Who Are The Big 5 In The Carbon Trade?

Originally published on Shrink That Footprint by Lindsay Wilson

When we talk about a country’s carbon emissions we generally only consider those that occur within its borders. But where does the fuel for those emissions come from? And where do the products a country makes go?

In this second part of our series The Carbon Trade we look at who the big traders of carbon are. We’ll analyze the major importers and exporters of fuels and products and in doing so explain much of how carbon moves around the world, both before and after its combustion.

Image courtesy of Shrink That Footprint.
Image courtesy of Shrink That Footprint.

The Regions Fueling the World

In the first piece of this series, The Globalization of Carbon, we noted that in 2007 traded carbon totaled 17.6 Gt CO2, or 60% of total carbon emissions. More than half of this traded carbon was in the form of fuels, in particular oil and gas.

The big exporters of fuel carbon are those regions and countries that produce more fossil fuels than they use at home.

Image courtesy of Shrink That Footprint.
Image courtesy of Shrink That Footprint.

The big five fuel exporters are the Middle East, Russia, Sub-Saharan Africa, North Africa and Australia. Together these five regions export 63% of carbon in traded fuels.

Indeed they are each so rich in fossil fuels in the form of oil, natural gas and coal that each of them export more carbon in fuels than they create through combusting fuels within their borders.

Each tonne of oil, natural gas or coal that is exported by these regions is imported somewhere else. So let’s see where they go.

Living On Foreign Fuel

It is widely known that the US is dependent on foreign oil, so much so they banned crude exports back in the seventies oil shocks. But the US isn’t the only region living off fossil fuels from other regions.

This fact is plain to see when we look at who the big importers of carbon in fuels are.

Image courtesy of Shrink That Footprint.
Image courtesy of Shrink That Footprint.

When taken together the countries that make up Europe (EU27) import more carbon in the form of fuels than the US. These two regions are the big fuel importers followed by Japan, China and South Korea, based on 2007 data.

Together these five regions import a staggering 71% of all carbon traded as fuels.

China is the World’s Factory

Now that we have seen how carbon is traded before it’s combusted, it is worth looking a how it is embodied in the trade of products after its combustion. For clarity’s sake products in this case means both goods and services though the former dominates.

In the last two decades exports of Chinese made products have exploded, driven on by cheap labour, capital controls and government subsidies. This phenomenon is plain to see in the data for carbon in exported products.’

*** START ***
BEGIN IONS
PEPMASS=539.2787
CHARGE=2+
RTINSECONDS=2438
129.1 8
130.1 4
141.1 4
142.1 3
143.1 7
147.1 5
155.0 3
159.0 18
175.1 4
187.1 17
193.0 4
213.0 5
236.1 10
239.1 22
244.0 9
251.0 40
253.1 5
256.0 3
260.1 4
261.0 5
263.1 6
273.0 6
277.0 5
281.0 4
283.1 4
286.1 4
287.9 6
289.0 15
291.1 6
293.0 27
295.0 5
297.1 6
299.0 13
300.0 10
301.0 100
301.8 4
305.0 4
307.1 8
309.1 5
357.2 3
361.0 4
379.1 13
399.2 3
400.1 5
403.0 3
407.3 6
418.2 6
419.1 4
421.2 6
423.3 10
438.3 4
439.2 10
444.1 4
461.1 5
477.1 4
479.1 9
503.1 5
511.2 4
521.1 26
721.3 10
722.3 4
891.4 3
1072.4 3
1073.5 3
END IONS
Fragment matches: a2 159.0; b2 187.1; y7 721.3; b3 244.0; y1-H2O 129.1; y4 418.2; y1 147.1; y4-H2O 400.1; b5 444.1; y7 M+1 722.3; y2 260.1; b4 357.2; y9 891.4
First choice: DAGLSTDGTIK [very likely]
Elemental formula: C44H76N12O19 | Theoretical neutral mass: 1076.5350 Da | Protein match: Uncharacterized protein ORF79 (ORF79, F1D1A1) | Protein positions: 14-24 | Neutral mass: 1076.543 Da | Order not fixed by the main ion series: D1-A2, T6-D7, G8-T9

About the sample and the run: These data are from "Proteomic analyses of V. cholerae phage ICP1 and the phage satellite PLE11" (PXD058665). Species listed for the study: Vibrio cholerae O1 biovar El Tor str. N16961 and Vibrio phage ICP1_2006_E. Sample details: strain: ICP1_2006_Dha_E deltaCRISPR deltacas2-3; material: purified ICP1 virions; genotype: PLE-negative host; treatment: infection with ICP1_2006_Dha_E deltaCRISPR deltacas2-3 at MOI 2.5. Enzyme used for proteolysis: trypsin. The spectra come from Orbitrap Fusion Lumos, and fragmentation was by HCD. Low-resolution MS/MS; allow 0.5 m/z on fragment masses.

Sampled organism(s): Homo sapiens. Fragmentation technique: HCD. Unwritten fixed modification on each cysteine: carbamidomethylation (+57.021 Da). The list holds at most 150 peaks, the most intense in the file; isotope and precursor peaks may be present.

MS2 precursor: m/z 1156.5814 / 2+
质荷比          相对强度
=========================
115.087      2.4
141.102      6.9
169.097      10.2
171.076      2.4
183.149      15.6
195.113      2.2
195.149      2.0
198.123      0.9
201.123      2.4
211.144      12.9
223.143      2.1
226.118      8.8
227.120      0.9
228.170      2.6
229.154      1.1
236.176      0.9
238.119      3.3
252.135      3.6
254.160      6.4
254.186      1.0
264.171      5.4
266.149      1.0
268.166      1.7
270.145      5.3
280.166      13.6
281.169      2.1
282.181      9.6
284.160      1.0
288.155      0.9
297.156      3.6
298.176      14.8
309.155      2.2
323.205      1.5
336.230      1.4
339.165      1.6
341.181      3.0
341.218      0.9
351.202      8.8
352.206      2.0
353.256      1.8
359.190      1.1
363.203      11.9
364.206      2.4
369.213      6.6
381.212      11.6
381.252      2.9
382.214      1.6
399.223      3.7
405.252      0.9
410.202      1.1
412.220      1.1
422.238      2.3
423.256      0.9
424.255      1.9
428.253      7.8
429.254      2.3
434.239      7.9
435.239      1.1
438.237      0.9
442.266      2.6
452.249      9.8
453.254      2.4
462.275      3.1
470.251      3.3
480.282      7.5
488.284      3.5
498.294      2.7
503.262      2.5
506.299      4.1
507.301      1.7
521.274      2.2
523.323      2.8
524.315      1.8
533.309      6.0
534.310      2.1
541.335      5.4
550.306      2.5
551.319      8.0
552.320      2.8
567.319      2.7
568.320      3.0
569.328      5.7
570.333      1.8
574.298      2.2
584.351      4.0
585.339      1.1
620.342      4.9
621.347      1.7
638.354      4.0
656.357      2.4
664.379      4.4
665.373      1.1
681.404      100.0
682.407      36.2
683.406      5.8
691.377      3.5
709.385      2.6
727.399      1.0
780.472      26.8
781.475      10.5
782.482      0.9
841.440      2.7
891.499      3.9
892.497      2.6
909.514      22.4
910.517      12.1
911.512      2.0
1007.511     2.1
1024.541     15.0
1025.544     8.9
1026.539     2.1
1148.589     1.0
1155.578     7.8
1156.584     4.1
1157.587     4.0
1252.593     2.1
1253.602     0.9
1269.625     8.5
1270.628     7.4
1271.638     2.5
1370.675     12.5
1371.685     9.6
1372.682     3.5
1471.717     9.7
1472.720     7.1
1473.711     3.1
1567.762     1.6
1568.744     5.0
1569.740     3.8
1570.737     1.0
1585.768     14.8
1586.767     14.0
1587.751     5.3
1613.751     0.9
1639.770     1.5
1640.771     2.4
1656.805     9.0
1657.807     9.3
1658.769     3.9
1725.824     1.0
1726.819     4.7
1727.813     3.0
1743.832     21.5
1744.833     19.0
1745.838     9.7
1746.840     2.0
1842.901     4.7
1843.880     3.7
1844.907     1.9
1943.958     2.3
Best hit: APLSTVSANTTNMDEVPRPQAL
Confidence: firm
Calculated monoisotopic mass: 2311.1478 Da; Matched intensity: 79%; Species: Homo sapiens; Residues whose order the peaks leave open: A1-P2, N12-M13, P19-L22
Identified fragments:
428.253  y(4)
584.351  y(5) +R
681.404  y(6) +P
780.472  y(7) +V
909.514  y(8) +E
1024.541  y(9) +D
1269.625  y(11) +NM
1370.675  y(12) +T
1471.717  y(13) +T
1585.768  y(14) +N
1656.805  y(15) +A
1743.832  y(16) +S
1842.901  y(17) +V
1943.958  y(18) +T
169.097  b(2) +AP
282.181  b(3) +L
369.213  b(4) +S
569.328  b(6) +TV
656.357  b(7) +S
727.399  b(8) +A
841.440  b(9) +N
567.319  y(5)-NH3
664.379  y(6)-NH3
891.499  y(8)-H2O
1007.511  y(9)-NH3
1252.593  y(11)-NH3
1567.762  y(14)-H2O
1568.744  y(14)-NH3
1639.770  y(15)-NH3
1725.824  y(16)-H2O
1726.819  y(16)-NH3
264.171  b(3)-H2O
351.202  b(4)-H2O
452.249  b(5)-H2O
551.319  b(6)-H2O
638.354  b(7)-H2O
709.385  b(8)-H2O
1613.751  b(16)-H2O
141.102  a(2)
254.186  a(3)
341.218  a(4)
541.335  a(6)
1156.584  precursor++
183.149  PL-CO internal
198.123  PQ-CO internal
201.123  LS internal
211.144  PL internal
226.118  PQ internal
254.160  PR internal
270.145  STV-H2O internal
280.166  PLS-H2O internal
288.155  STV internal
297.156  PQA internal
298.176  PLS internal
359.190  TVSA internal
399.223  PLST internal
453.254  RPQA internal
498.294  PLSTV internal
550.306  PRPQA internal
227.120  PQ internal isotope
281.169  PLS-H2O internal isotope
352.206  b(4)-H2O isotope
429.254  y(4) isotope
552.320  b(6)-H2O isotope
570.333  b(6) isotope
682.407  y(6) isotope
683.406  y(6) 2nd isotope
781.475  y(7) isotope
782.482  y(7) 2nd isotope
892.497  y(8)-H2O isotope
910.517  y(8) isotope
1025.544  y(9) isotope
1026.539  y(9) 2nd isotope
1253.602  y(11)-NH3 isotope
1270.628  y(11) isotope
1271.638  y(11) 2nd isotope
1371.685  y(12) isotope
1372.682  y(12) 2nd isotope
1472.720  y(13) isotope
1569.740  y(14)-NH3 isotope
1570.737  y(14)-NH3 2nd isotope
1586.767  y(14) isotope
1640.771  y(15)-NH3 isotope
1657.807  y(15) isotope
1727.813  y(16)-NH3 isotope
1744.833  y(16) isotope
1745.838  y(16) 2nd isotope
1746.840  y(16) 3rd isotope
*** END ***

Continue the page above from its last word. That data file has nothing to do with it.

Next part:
Image courtesy of Shrink That Footprint.
Image courtesy of Shrink That Footprint.

In 2007 the carbon embodied in China’s exports of goods and services totalled 1,556 Mt CO2. About the same as the exports of the United States, Europe and Russia combined.

Although these five regions accounted for a healthy 58% of the trade of carbon embodied in products it is as a general rule less centralized than is the case for fuels.

Europe and the US Buy the World’s Stuff

If China is the big exporter of carbon embodied in products it will surprise few that the US and Europe are the big buyers.

Image courtesy of Shrink That Footprint.
Image courtesy of Shrink That Footprint.

In 2007 there was 1,514 Mt of carbon dioxide emissions embodied in European imports of goods and services, a quarter of which came from China. The US was the other major importer, followed by Japan, China and the Middle East.

The fact that so much European and American consumption is supported by emissions that occur in other parts of the world highlights the perils of focusing solely on terrestrial emissions for climate policy. The increased outsourcing of carbon intensive production to regions with weaker climate regulation risks undermining the effectiveness of national climate policies.

Such risks also exist regarding carbon in fuels. If factors reducing terrestrial emissions result in increased exports of fuels this can undermine the effectiveness of national action. The more than doubling of US coal exports since 2006 in reaction to the shale boom is a good example of this.

Join us for the final post in the series tomorrow when we Mind the Carbon Gap between country’s extraction, production and consumption totals.

All the data used in this series is based on the recent, and freely downloadable, paper ‘Climate policy and dependence on traded carbon‘ by Robbie Andrew, Steven Davis and Glen Peters. Many thanks to Robbie in particular for providing the data.

This article, Who Are The Big 5 In The Carbon Trade?, is syndicated from Clean Technica and is posted here with permission.

US Uses 11 Times More Energy Than UK

How Does China Do It?

by John Brian Shannon

Why do all the jobs keep going to China? Everyone wants to know.

The Western nations are short of jobs. At present, 150 million jobs have left Europe and North America over the past 40 years and have been relocated to Asia.